Fear factor driving tech companies green
Tech companies are going green through fear of customers and governments, a report reveals. They also cite money-making opportunities, high energy costs and attractiveness as employers to target graduates as motivating factors.
Nearly half of tech company executives questioned cited their green efforts as being driven by market opportunities, 36 percent said customers were demanding it and 27 percent admitted to being concerned about regulatory backlash even though 71 percent don’t believe their products cause any environmental harm.
The PWC report, Going Green, Sustainable Growth Strategies, asked: “Is the pursuit of anything green by the technology industries little more than a feel-good exercise resulting in higher costs and possibly insignificant environmental benefits?”
According to the report, an un-named spokesman from a large European technology manufacturer said: “There could be many reasons why we say it’s important. It could be because our customers and investors feel it’s important.
It could be because we don’t want so much restrictive regulation, as it is better if we as an industry self-regulate. You know, a lot of this is defensive; even though we are not a big polluter or energy user, we still need to be taking steps just to be on the safe side.”
Rick Hind, a legislative director for the toxics campaign at Greenpeace, said: “Liability is unpredictable, and it can balloon quickly.” Hazardous materials in technology products or carcasses of used computers piled in town dumps mean “the potential for liability is a great motivator” and the tech companies “will go green because they see it’s the way to reduce liability and avoid regulation,” he said.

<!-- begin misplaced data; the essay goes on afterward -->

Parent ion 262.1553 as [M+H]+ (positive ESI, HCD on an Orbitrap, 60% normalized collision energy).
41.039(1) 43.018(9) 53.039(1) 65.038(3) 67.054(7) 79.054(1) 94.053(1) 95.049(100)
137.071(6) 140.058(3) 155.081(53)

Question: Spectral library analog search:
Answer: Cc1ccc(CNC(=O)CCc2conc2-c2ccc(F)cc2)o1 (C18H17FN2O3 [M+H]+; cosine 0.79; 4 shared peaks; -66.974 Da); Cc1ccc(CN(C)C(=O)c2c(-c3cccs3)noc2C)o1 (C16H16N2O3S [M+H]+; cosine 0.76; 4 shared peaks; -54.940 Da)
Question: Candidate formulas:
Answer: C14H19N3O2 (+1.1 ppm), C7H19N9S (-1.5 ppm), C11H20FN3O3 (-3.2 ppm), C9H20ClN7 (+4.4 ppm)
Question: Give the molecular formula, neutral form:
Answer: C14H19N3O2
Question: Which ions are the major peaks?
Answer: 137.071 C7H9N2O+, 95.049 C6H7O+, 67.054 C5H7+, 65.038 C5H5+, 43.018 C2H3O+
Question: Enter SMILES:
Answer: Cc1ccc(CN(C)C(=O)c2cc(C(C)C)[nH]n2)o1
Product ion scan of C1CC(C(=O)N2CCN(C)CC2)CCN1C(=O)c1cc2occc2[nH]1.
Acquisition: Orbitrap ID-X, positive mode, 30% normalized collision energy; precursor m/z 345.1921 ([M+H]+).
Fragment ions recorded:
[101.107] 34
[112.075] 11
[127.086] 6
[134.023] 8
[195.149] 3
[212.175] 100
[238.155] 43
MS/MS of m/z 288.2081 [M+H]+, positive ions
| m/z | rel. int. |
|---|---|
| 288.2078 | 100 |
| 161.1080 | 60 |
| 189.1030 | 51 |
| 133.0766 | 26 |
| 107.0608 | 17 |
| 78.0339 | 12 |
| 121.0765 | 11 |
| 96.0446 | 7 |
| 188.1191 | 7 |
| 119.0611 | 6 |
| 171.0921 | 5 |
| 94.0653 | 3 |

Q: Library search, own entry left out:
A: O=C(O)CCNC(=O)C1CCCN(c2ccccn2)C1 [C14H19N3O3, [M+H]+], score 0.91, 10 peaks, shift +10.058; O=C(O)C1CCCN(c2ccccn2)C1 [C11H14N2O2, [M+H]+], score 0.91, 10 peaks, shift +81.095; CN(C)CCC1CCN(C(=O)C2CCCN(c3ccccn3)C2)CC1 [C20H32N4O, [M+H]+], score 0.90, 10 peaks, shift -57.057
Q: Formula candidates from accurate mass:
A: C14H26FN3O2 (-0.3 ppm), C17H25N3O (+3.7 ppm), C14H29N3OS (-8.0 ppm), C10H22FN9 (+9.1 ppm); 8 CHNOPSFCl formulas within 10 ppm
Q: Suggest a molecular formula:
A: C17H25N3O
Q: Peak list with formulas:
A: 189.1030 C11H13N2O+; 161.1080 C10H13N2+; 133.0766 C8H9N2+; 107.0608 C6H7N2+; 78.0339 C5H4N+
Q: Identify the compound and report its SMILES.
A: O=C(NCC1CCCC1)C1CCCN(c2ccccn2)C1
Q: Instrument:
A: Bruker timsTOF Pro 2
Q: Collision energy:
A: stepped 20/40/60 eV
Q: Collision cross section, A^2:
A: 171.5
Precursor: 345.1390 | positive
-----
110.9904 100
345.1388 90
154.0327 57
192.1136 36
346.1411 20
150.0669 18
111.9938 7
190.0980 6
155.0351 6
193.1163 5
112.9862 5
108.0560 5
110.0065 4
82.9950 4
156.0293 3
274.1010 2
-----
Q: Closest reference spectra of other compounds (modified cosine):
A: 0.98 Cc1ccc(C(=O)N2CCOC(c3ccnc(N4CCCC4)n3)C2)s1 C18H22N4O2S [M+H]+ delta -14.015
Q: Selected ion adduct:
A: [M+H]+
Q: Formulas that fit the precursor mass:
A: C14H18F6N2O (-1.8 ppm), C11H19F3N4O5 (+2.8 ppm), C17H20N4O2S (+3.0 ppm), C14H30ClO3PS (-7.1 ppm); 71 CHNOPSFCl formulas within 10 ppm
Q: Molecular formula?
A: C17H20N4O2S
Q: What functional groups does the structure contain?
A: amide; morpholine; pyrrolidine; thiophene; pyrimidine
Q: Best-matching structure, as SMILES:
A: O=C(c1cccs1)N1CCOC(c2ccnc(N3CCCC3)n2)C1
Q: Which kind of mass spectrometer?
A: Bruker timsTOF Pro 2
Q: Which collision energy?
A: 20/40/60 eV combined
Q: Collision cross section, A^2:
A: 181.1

Companies offering a “green-branded” set of products or services will surge from 7-percent today to 40-percent over the next two years.
Fifty seven-percent of respondents said that demand for green technology from government customers is very strong (17 percent) or strong (40 percent).
Within two years technology executives expect this to rise to 76 percent, with 34 percent saying there will be a very strong demand for green products and 42 percent predicting a strong demand.
A spokesperson for a large US-based computer maker said “a growing number of government procurement officers in the US and Europe are now being told they have to buy green whenever available.” In business customers, 48 percent said green demand is very strong (6 percent) or strong (42 percent), a figure that rises to 75 percent (27 percent very strong and 48 percent strong) in the next two years.
Tom Georgens, executive vice president of product operations at Network Appliance, said: “The power density and the power consumption inherent in a datacentre is just staggering.” All these network components and associated services use a great deal of electricity.”
Georgens sees only market growth for green servers and related technologies as customers “need to cover the ongoing electricity bills, which are just huge.”
The report said “Chip makers and manufacturers of technology products pay much greater attention to green demand and green operating issues than do service-oriented businesses such as software makers, content developers and related entities.
Forty-seven percent of manufacturers describe the arrival of the green movement as a significant opportunity for their companies, compared to only 37 percent of non-manufacturers.”
One HR spokeswoman for large manufacturer said her tactic to attract staff on campuses was to tackle the issue through humour by saying: “Yes, we are a contributor to environmental demise.
The company’s products draw power, use plastics which are derived from petrochemicals, and not everything we use is recycled or even recyclable. We are a terrible burden on the planet. But computers and computer peripherals and networking equipment - none of this is going away.”
The concept of the triple-bottom-line is emerging in the technology industries said the report. This approach focuses on the economic value of an entity (the financial report) as well as the company’s environmental and social impacts (the sustainability reports). PWC conducted in-depth interviews with 148 senior technology industry executives.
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